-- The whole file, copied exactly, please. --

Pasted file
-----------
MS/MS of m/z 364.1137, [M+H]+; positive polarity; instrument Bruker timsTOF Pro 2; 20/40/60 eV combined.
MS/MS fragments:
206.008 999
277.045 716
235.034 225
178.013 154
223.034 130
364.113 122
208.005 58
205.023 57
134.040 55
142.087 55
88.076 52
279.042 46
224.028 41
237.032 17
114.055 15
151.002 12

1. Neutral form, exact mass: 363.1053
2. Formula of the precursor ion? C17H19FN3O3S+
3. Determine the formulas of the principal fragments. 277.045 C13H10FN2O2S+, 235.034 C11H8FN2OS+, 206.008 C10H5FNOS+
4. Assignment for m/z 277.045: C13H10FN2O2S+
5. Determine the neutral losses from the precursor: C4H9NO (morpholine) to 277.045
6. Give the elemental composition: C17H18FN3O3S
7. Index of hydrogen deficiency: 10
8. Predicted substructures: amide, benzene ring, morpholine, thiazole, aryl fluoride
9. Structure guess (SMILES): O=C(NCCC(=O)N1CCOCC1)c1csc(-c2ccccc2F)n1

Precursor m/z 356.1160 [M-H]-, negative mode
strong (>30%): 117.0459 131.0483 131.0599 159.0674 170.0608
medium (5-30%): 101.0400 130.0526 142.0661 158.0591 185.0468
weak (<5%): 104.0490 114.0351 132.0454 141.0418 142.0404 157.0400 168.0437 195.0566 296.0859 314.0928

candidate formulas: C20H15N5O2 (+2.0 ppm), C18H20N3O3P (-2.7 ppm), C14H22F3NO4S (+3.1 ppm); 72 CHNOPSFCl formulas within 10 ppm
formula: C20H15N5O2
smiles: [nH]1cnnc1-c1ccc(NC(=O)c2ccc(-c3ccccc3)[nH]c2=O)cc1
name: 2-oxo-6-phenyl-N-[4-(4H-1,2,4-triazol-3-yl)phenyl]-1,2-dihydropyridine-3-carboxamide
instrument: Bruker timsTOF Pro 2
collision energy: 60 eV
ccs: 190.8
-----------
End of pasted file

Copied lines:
MS/MS of m/z 364.1137, [M+H]+; positive polarity; instrument Bruker timsTOF Pro 2; 20/40/60 eV combined.
MS/MS fragments:
206.008 999
277.045 716
235.034 225
178.013 154
223.034 130
364.113 122
208.005 58
205.023 57
134.040 55
142.087 55
88.076 52
279.042 46
224.028 41
237.032 17
114.055 15
151.002 12

1. Neutral form, exact mass: 363.1053
2. Formula of the precursor ion? C17H19FN3O3S+
3. Determine the formulas of the principal fragments. 277.045 C13H10FN2O2S+, 235.034 C11H8FN2OS+, 206.008 C10H5FNOS+
4. Assignment for m/z 277.045: C13H10FN2O2S+
5. Determine the neutral losses from the precursor: C4H9NO (morpholine) to 277.045
6. Give the elemental composition: C17H18FN3O3S
7. Index of hydrogen deficiency: 10
8. Predicted substructures: amide, benzene ring, morpholine, thiazole, aryl fluoride
9. Structure guess (SMILES): O=C(NCCC(=O)N1CCOCC1)c1csc(-c2ccccc2F)n1

Precursor m/z 356.1160 [M-H]-, negative mode
strong (>30%): 117.0459 131.0483 131.0599 159.0674 170.0608
medium (5-30%): 101.0400 130.0526 142.0661 158.0591 185.0468
weak (<5%): 104.0490 114.0351 132.0454 141.0418 142.0404 157.0400 168.0437 195.0566 296.0859 314.0928

candidate formulas: C20H15N5O2 (+2.0 ppm), C18H20N3O3P (-2.7 ppm), C14H22F3NO4S (+3.1 ppm); 72 CHNOPSFCl formulas within 10 ppm
formula: C20H15N5O2
smiles: [nH]1cnnc1-c1ccc(NC(=O)c2ccc(-c3ccccc3)[nH]c2=O)cc1
name: 2-oxo-6-phenyl-N-[4-(4H-1,2,4-triazol-3-yl)phenyl]-1,2-dihydropyridine-3-carboxamide
instrument: Bruker timsTOF Pro 2
collision energy: 60 eV
ccs: 190.8